One foreign worker discovered he wasn’t considered an equal after spending years working on Ontario farms through Canada’s Seasonal Agricultural Worker program. Since the late 1980s, Dave Beepath would leave his native Trinidad for seven months of every year to work on Canadian farms — “from nursery to harvest,” he explains with pride. But in 2003, after tensions arose in his home country, he overstayed his visa, losing the legal status he once had as an agricultural worker. He managed to get some construction and farming jobs under the table over the next few years.
Then, in 2006, Beepath started to pass blood in his urine and felt a severe pain in his abdomen. At a volunteer clinic for people without health insurance in Scarborough, Ont., he learned he had kidney stones and need surgery on both the right and left sides. Even after getting a reduced rate on his first operation, Beepath ended up with a hospital bill of $4,800 that he began paying off in monthly instalments. A year later, he was deported back to Trinidad where he underwent the second operation — at no cost. But considering how much time Beepath spent toiling in Canadian fields, one wonders whether this country should have helped him.
For Yessy Byl, the Temporary Foreign Workers Program challenges Canadian values. “My faith in Canada as a welcoming nation has been profoundly shaken,” she wrote in a 2009 report. She doesn’t think Canadians can justify having foreigners do the country’s dirty work without allowing them to become full members of society. If Canada needs low-skilled labour, it should adjust its immigration requirements, she argues. As it stands, highly educated immigrants, like doctors and engineers, are invited to stay but either can’t find suitable work or have trouble getting recertified. Low-skilled workers often have jobs but aren’t allowed to stay.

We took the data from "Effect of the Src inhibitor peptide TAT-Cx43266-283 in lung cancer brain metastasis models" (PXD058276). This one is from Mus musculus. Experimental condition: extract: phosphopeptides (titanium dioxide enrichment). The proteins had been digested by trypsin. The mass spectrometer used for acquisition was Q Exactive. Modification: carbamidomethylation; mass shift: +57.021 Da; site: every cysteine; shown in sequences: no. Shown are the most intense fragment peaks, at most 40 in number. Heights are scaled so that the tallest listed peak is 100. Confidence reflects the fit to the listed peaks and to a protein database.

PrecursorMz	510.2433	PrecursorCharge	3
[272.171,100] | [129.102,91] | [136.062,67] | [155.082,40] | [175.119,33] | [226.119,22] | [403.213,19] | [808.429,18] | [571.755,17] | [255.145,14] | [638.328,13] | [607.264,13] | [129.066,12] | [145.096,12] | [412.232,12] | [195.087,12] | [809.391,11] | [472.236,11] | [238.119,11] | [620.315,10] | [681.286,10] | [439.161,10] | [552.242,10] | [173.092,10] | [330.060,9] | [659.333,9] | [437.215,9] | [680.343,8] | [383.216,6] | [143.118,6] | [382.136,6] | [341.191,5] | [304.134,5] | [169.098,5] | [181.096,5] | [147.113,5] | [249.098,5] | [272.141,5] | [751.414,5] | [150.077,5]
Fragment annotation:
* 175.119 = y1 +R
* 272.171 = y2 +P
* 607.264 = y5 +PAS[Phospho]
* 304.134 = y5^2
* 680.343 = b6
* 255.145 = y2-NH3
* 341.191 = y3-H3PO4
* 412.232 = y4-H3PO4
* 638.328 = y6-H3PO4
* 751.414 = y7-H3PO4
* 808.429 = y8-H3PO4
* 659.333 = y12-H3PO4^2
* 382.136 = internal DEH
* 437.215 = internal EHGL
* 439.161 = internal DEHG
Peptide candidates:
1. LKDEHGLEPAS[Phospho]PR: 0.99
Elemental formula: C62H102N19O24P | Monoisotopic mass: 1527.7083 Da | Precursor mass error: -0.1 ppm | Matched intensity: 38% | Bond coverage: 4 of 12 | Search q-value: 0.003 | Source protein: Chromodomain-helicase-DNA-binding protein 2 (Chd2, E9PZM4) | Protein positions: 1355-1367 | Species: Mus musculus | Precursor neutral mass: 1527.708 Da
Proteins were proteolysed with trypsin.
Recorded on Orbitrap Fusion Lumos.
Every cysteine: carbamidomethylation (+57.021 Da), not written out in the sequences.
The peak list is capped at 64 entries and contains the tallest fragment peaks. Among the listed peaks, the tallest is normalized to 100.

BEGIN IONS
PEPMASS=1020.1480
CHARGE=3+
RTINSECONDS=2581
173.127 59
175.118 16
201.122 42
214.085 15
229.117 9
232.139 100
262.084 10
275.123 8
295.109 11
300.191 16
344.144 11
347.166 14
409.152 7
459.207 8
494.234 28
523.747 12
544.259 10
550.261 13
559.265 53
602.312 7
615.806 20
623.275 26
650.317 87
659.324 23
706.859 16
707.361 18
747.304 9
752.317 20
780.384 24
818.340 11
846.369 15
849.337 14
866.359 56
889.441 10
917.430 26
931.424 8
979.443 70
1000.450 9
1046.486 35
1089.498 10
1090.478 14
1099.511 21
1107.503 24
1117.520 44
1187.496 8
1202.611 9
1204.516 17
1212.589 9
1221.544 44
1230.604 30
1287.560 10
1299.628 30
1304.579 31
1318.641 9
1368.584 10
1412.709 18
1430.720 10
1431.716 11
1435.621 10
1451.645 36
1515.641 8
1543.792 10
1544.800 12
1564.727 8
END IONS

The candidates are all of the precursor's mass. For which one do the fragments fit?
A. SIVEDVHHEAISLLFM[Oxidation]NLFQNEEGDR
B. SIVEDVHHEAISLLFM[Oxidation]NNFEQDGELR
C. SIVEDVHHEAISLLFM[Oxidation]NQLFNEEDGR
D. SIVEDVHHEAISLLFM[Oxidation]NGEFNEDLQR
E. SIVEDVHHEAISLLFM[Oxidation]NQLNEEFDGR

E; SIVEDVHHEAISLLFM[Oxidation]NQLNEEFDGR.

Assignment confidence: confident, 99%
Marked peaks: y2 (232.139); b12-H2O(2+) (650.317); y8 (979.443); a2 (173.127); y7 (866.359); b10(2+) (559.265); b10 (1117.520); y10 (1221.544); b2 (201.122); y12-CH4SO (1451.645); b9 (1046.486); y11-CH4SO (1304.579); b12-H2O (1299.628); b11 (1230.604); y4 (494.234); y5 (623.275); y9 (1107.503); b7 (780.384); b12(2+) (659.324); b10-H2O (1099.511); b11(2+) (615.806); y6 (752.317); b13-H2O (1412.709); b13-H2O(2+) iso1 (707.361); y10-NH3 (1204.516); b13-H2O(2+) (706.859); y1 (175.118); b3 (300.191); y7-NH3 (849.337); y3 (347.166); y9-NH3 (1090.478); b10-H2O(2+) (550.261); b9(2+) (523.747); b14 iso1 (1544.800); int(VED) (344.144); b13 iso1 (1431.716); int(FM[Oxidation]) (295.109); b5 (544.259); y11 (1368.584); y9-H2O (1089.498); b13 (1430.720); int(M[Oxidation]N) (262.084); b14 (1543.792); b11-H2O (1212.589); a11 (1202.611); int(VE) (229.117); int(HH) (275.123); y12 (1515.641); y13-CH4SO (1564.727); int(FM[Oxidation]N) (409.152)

After serving fast food under her recruiter’s name for five months, Maria started looking around for help. She travelled to Edmonton, where an old friend from high school was living, and found a pita-restaurant manager who agreed to go through the application process to hire her. She kept working in Leduc under the thumb of her recruiter as she awaited news of her new job — her escape plan. Finally, this past January, Maria packed her clothes and moved to Edmonton, leaving her illegal job and her recruiter’s abuse. She still had to wait for her work permit, but she found a roommate — a woman from the Philippines — who let her wait to pay rent until starting her new job. Maria shared her story with settlement workers at the Edmonton Mennonite Centre, and is planning to tell immigration officials as well. But she’s nervous about being deported because she worked illegally.
In early March, Maria received her new permit and started at the pita place the next day. It’s lots of work, but she loves getting her own paycheque and she’s happy to be using her real name again. Soon she’ll start saving and sending more money back home. And she prays she’ll be able to bring her children to Canada one day, and stay permanently. “If I was given the chance, I would live here,” she says. “My two kids would have a future.” The last time she spoke with her family back home, the first thing her five-year-old daughter asked was “Can I go to Canada too, Mom?”
*Not her real name